# The Binomial Theorem

The Binomial Theorem is a way of expanding an expression that has been raised to any finite power. In this post, you will learn more about the binomial theorem.

The binomial theorem primarily helps to find the symbolic value of the algebraic expression of the form \((x + y)^n\).

**Related Topics**

- How to Solve Infinite Geometric Series
- How to Solve Geometric Sequences
- How to Solve Arithmetic Sequences

**A step-by-step guide to the binomial theorem**

According to the binomial theorem, it is possible to expand any non-negative power of binomial \((x + y)\) into a sum of the form, \((x+y)^n=\begin{pmatrix}n\\ 0\end{pmatrix}x^n y^0+ \begin{pmatrix}n\\ 1\end{pmatrix}x^{n-1} y^1 + \begin{pmatrix}n\\ 2\end{pmatrix}x^{n-2} y^2+…+ \begin{pmatrix}n\\ n-1\end{pmatrix}x^1 y^{n-1}+ \begin{pmatrix}n\\ n\end{pmatrix}x^0 y^n\)

where \(n≥0\) is an integer and each \(\begin{pmatrix}n\\k\end{pmatrix}\) is a positive integer known as a **binomial** **coafficient**.

**Note:** When power is zero, the corresponding power expression is \(1\).

Using summation notation, the binomial theorem can be given as:

\(\color{blue}{(x+y)^n=\sum _{k=0}^n\: \begin{pmatrix}n\\k\end{pmatrix} x^{n-k}y^{k}}\) \(\color{blue}{= \sum _{k=0}^n\: \begin{pmatrix}n\\k\end{pmatrix} x^{k}y^{n-k}}\)

**The** **binomial theorem formula**

The binomial theorem formula helps to expand a binomial that has been increased to a certain power. The binomial theorem states: if \(x\) and \(y\) are real numbers, then for all \(n ∈ N\):

\(\color{blue}{(x+y)^n=\sum _{r=0}^n\: (^nC_r)x^{n-r}y^{r}}\)

where, \(\color{blue}{^nC_r}\)\(\color{blue}{=\frac{n!}{r!(n-r)!}}\)

**Properties of the binomial theorem**

- The number of coefficients in the binomial expansion of \((x+y)^n\) is equal to \((n+1)\).
- In the expansion of \((x+y)^n\),there are \((n+1)\) terms.
- The first and the last terms are \(x^n\) and \(y^n\) respectively.
- From the beginning of the expansion, the powers of \(x\) decrease from \(n\) to \(0\), and the powers of \(a\) increase from \(0\) to \(n\).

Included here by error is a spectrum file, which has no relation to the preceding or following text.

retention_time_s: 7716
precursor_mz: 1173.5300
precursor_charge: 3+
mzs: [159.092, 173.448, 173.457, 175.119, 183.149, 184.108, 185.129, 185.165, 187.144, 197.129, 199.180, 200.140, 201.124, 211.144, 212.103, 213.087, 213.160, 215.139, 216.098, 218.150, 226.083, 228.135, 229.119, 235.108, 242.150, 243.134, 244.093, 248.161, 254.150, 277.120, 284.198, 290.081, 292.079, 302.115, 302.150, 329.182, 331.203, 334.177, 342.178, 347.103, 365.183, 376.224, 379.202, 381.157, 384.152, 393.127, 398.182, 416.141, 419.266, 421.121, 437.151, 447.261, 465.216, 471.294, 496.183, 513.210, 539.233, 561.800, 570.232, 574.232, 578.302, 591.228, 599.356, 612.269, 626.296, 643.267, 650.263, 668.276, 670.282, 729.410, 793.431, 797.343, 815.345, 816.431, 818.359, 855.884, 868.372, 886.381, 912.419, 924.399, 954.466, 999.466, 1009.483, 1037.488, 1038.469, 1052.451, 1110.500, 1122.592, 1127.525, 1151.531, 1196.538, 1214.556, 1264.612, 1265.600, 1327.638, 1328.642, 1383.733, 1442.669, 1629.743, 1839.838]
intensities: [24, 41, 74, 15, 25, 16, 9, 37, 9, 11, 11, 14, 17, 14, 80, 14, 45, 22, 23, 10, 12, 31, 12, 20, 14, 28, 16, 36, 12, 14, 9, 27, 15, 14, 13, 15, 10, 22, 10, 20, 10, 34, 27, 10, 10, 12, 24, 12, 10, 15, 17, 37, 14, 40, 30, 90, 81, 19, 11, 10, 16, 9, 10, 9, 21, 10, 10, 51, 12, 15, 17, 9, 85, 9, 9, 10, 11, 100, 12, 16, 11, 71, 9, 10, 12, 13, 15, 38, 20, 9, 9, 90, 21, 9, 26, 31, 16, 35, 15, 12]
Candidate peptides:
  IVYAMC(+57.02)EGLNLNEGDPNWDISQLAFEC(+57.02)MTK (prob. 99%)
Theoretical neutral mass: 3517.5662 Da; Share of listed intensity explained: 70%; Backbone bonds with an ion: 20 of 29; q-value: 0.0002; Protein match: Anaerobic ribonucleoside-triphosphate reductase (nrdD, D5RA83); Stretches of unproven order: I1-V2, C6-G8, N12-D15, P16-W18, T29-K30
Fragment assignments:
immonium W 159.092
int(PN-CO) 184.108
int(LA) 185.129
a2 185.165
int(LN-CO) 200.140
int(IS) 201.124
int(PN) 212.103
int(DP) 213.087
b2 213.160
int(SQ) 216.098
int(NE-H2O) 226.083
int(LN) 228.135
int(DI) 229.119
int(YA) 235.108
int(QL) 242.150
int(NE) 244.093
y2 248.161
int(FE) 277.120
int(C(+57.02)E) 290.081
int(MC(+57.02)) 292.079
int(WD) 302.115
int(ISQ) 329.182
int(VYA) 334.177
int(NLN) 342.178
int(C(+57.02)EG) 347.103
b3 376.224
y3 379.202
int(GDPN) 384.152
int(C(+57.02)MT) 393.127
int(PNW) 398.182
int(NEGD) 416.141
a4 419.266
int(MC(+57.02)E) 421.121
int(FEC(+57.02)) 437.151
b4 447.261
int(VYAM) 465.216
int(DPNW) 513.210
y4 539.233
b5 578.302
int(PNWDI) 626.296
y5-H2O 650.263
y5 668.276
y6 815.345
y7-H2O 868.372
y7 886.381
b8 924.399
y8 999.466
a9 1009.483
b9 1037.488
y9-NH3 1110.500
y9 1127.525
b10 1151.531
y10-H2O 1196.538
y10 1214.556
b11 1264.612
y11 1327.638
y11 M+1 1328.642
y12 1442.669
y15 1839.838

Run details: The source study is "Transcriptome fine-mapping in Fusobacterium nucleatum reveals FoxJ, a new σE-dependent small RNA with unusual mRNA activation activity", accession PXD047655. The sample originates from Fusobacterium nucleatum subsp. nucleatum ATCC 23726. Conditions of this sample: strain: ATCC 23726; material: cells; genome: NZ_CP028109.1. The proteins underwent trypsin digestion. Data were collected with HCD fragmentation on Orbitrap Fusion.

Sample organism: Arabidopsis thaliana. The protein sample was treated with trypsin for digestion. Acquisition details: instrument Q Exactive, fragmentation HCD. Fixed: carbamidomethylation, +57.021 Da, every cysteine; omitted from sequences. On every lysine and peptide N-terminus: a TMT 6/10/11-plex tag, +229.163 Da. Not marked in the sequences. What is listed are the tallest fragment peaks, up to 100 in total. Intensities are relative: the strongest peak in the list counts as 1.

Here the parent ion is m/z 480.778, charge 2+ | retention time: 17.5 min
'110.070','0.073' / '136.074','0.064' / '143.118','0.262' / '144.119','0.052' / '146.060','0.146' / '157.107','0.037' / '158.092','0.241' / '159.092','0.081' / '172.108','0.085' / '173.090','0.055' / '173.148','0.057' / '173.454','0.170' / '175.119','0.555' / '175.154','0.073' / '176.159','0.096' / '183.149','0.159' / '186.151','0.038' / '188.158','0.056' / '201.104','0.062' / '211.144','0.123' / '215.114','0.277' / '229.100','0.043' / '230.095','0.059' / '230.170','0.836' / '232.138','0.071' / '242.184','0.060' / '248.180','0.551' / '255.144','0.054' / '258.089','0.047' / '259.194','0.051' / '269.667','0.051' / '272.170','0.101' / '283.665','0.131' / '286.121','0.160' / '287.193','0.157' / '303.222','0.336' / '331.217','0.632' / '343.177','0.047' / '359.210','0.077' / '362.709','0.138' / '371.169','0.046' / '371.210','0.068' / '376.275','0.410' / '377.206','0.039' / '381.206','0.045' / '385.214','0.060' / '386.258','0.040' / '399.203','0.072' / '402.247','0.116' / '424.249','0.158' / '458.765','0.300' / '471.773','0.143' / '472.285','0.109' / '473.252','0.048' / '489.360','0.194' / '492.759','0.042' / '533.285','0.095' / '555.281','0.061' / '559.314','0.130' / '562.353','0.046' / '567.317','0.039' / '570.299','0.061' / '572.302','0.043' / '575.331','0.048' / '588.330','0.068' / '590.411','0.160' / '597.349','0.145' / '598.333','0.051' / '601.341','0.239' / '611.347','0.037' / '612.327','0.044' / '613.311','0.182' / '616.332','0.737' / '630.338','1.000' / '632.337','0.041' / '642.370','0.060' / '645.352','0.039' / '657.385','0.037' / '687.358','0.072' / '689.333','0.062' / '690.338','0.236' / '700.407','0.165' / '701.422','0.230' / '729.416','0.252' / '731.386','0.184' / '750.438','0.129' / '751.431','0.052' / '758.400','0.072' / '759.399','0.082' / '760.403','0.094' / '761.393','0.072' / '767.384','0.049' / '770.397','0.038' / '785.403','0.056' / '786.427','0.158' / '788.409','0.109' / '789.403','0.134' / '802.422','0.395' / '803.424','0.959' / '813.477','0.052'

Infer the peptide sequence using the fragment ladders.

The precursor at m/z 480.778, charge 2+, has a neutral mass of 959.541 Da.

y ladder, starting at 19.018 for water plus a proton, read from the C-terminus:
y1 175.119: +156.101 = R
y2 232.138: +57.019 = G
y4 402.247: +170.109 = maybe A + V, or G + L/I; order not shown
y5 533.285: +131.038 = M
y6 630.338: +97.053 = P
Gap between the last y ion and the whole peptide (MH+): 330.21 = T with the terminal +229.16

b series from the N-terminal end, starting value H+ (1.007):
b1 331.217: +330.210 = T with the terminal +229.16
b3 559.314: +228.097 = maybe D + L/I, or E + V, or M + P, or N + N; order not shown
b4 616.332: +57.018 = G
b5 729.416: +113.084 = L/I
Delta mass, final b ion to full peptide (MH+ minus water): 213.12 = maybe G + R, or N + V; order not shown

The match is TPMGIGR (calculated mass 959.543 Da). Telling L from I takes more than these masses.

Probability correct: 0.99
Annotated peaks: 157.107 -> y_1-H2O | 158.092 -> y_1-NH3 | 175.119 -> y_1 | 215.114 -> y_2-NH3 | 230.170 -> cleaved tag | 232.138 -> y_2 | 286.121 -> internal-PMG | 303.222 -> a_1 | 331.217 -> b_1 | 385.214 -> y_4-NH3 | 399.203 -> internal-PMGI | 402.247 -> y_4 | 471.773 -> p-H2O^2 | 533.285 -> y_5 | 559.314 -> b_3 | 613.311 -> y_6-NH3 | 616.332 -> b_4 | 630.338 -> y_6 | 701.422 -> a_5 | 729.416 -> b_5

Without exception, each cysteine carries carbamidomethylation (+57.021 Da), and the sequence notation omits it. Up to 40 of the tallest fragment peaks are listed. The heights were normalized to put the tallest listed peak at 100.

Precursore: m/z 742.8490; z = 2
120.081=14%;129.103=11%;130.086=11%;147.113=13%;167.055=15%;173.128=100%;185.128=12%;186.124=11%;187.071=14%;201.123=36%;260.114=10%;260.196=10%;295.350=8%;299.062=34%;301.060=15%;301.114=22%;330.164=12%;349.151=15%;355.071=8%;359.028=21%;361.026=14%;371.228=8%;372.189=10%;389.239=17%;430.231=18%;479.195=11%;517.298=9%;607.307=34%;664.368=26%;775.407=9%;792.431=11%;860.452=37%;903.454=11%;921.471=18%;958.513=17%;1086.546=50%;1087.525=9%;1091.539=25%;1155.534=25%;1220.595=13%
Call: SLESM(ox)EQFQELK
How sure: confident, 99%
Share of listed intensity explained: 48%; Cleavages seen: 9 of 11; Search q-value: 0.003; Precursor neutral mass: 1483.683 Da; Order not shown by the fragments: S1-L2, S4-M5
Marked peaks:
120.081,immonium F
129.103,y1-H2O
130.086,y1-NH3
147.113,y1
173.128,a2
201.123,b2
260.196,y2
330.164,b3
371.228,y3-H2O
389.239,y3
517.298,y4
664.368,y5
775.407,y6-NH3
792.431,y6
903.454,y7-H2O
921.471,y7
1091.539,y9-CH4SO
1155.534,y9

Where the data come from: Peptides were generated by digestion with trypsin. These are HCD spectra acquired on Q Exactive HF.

- The general term in the expansion of \((x + y)^n\) is the \((r +1)^{th}\) term that can be represented as \(T_{r+1}\), \(T_{r+1}=\)\(^nC_r\)\(x^{n-r}y^r\)
- The binomial coefficients in the expansion are arranged in an array called the Pascal triangle. This developed model can be summarized with a binomial theorem formula.
- In the binomial expansion of \((x+y)^n\), the \(r^{th}\) term from the end is \((n-r+2)^{th}\) term from the beginning.
- If \(n\) is odd, then in \((x + y)^n\), the middle terms are \(\frac{(n+1)}{2}\) and \(\frac{(n+3)}{2}\).
- If \(n\) is even, then in \((x + y)^n\), the middle term \(=(\frac{n}{2})+1\)

### The Binomial Theorem – Example 1:

Expand \((x+2)^5\) using the binomial theorem.

Use this formula to expand: \(\color{blue}{(x+y)^n=\sum _{k=0}^n\: \begin{pmatrix}n\\k\end{pmatrix} x^{n-k}y^{k}}\)

\(=\sum _{k=0}^5\: \begin{pmatrix}5\\k\end{pmatrix}x^{(5-k)}.2^k\)

\((x+2)^5=\frac{5!}{0!(5-0)!}x^5.2^0+ \frac{5!}{1!(5-1)!}x^4.2^1+ \frac{5!}{2!(5-2)!}x^3.2^2+ \frac{5!}{3!(5-3)!}x^2.2^3+ \frac{5!}{4!(5-4)!}x^1.2^4+ \frac{5!}{5!(5-5)!}x^0.2^5 \)

\(x^5+10x^4+40x^3+80x^2+80x+32\)

## Exercise for the Binomial Theorem

### Find binomial expansion by using the binomial theorem.

- \(\color{blue}{\left(x^2+4\right)^4}\)
- \(\color{blue}{\left(2x+3x^2\right)^5}\)
- \(\color{blue}{\left(2x+5\right)^3}\)

- \(\color{blue}{x^8+16x^6+96x^4+256x^2+256}\)
- \(\color{blue}{32x^5+240x^6+720x^7+1080x^8+810x^9+243x^{10}}\)
- \(\color{blue}{8x^3+60x^2+150x+125}\)

## Related to This Article

### More math articles

- Geometry Puzzle – Critical Thinking 17
- How is the TASC Test Scored?
- 8 Easy Steps for Success Study for a Math Test
- Geometry Puzzle – Challenge 62
- Top 10 Free Websites for SSAT Math Preparation
- 4th Grade M-STEP Math Worksheets: FREE & Printable
- 4th Grade MCAS Math FREE Sample Practice Questions
- Trigonometric Ratios
- Reciprocals
- The Ultimate OAR Math Course (+FREE Worksheets)

## What people say about "The Binomial Theorem - Effortless Math: We Help Students Learn to LOVE Mathematics"?

No one replied yet.